There is a more general fact at work here. Let $A\to B$ be a ring map, $M$ an $A$-module, and $N$ a $B$-module. Then there is a unique $B$-module isomorphism $M\otimes_AN\simeq(M\otimes_AB)\otimes_BN$ sending $m\otimes n$ to $(m\otimes 1)\otimes n$ (the $B$-module structure on the source is via the $B$-module structure of $N$, whereas in the target, there is ...

3

From linear algebra we know this when $R$ is a field. It follows more generally when $R$ is an integral domain, since every maximal linearly independent subset of the $R$-module $M$ induces a maximal linearly independent subset of the $Q(R)$-module $(R \setminus \{0\})^{-1} M$ (this can be checked by a direct calculation, for instance). There are many more ...

3

First remark: in general it is false that $Ae\simeq Af$ if $e=xy$ and $f=yx$. Take for example $A$ to be the ring of $2\times 2$ matrices, then $$x=\begin{pmatrix} 0 & 1\\ 0 & 0\end{pmatrix},y=\begin{pmatrix} 0 & 0\\ 0 & 1\end{pmatrix}.$$ This gives $e=xy=x\not=0$ and $f=yx=0$. However, in your title you wrote "idempotents" so I presume that ...

3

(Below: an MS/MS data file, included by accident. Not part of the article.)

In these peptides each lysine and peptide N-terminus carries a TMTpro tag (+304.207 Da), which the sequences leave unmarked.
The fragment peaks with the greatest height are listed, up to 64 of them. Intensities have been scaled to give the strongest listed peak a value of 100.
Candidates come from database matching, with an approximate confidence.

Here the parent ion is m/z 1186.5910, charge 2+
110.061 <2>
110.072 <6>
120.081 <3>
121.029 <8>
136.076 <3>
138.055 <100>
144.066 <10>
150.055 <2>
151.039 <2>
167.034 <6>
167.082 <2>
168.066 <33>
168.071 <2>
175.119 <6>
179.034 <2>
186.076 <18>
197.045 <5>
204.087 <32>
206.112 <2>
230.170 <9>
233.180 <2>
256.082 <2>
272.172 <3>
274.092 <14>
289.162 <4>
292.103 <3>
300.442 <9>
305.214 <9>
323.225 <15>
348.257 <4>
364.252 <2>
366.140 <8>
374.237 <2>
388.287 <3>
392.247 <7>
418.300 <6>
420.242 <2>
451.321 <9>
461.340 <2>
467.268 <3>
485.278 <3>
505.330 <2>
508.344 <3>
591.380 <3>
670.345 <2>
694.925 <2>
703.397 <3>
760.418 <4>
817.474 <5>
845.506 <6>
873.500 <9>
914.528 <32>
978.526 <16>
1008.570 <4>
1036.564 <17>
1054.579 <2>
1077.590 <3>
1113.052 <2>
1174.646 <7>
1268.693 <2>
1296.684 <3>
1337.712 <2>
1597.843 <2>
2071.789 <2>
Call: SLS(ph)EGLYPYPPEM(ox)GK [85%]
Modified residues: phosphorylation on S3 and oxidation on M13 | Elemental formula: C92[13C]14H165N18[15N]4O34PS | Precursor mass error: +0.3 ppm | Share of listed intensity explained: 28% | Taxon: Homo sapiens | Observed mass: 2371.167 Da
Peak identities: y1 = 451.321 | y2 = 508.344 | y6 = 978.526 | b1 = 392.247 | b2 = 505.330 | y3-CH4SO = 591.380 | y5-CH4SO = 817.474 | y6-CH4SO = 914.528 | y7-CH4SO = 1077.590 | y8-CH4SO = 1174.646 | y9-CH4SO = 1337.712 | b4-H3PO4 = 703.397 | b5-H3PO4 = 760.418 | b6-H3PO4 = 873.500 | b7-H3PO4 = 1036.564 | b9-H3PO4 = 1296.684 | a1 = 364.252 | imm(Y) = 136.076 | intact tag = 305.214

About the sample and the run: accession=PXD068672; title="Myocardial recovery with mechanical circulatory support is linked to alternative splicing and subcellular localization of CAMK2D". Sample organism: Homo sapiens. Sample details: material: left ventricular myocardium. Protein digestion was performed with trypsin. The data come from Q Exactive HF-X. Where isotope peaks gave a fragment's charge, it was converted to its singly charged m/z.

$\DeclareMathOperator{\coker}{coker}$$\DeclareMathOperator{\im}{im}Let f : M \to N. Since tensoring preserves cokernels (by right exactness), (\coker f) \otimes_A A/a \cong \coker(f \otimes A/a) = \coker(M/aM \to N/aN) = 0, so \coker f = a(\coker f). Since \coker f is f.g. (being a quotient of N which is f.g.), Nakayama's Lemma gives \coker f = ... 3 The product of free modules need not be free. Even the infinite product of free abelian groups may not be free, although this is not easy. See this answer on MO. 3 For every unital ring R, the free R-module generated by n elements is R^n. In particular, for n=1, we get that R is free (generated by one element), hence it is also projective, as each R-morphisms f:R\to M is uniquely determined by the arbitrary element f(1)\in M. 3 R is a cyclic R-module, and so if every submodule, i.e ideal, is cyclic R is a PID. Viceversa if R is a PID and M a cyclic R-module, M = <m> then$$M \cong R/Ann(m) $$so every submodule of M corresponds to a principal ideal I \subseteq R with Ann(m) \subseteq I and so is cyclic. 3 There is a short exact sequence M\xrightarrow{f} N\xrightarrow{g}\operatorname{coker} f\to 0. Applying the functor (\mathord-)\otimes_RP, which is right exact, we get a new exact sequence M\otimes_RP\xrightarrow{f\otimes1_P} N\otimes_RP\xrightarrow{g\otimes1_P}(\operatorname{coker} f)\otimes_RP\to 0 3 There is a minimal submodule K such that M/K is of exponent p, and this is clearly K = p M. So the question reduces to counting the submodules N/K of M/K such that (M/K)/(N/K) \cong M/N is isomorphic to \mathbb{Z}/p \mathbb{Z}. Since M / K \cong \mathbb{Z}/p \mathbb{Z} \oplus \mathbb{Z}/p \mathbb{Z}, a vector space of dimension two over ... 3 Here is a real life example: FIFA wants its association to last a long time. In their early history they thought about the ball being a cube. Notice that during that period of time only four colours of dye existed. Since obviously they couldn't repeat the same ball in two cups they where wondering how many world cups they could have using cube balls. To do ... 3 Tunococ's comment provides half the answer: Flatness of S implies that \{P_i\otimes_RS\} is a resolution of M\otimes_RS. The other half is to observe that this resolution consists of projective S-modules. Indeed, each P_i is a projective R-module, hence a summand of a free R-module. That direct sum decomposition is preserved by tensoring with ... 3 The reason is, basically, that rf defined this way would usually fail to be a homomorphism of R-modules. Assume that for every r \in R, g_r=rf is a homomorphism of (left) R-modules as well. Then for every r,s \in R and every x \in M, we have$$(rs)\cdot f(x)=r\cdot(s\cdot f(x))=r\cdot f(sx)=[rf](sx)=g_r(sx)=s\cdot g_r(x)=\\=s \cdot ... 2 Apply primary decomposition to these modules. Clearly, the primary decomposition of$M\oplus M$is just the primary decomposition of$M$"doubled" in the sense that all factors appear twice as many times in the decomposition of$M\oplus M$as they do in$M$. We can be certain of this because the "doubled" decomposition of$M$clearly provides a ... 2 Another way of putting it is to consider that the isomorphism class of a finitely-generated module$M$over a PID$R$is uniquely determined by the sequence of its invariant factors $$(a_{1}) \supseteq (a_{2}) \supseteq \dots \supseteq (a_{k}),$$ with all$a_{i}$not units, and $$M \cong \bigoplus_{i=1}^{k} \frac{R}{(a_{i})}.$$ Clearly the sequence of ... 2 Your action 2 is not even well-defined if$\mathfrak{h}$is not commutative: Let$i<j$such that$[x_i,x_j]\neq0\$. Then $$(x_ix_j)\cdot1=x_ix_j=(x_jx_i)\cdot1,$$ hence: $$0\neq[x_i,x_j]=[x_i,x_j]\cdot1=(x_ix_j-x_jx_i)\cdot1=0,$$ which is impossible.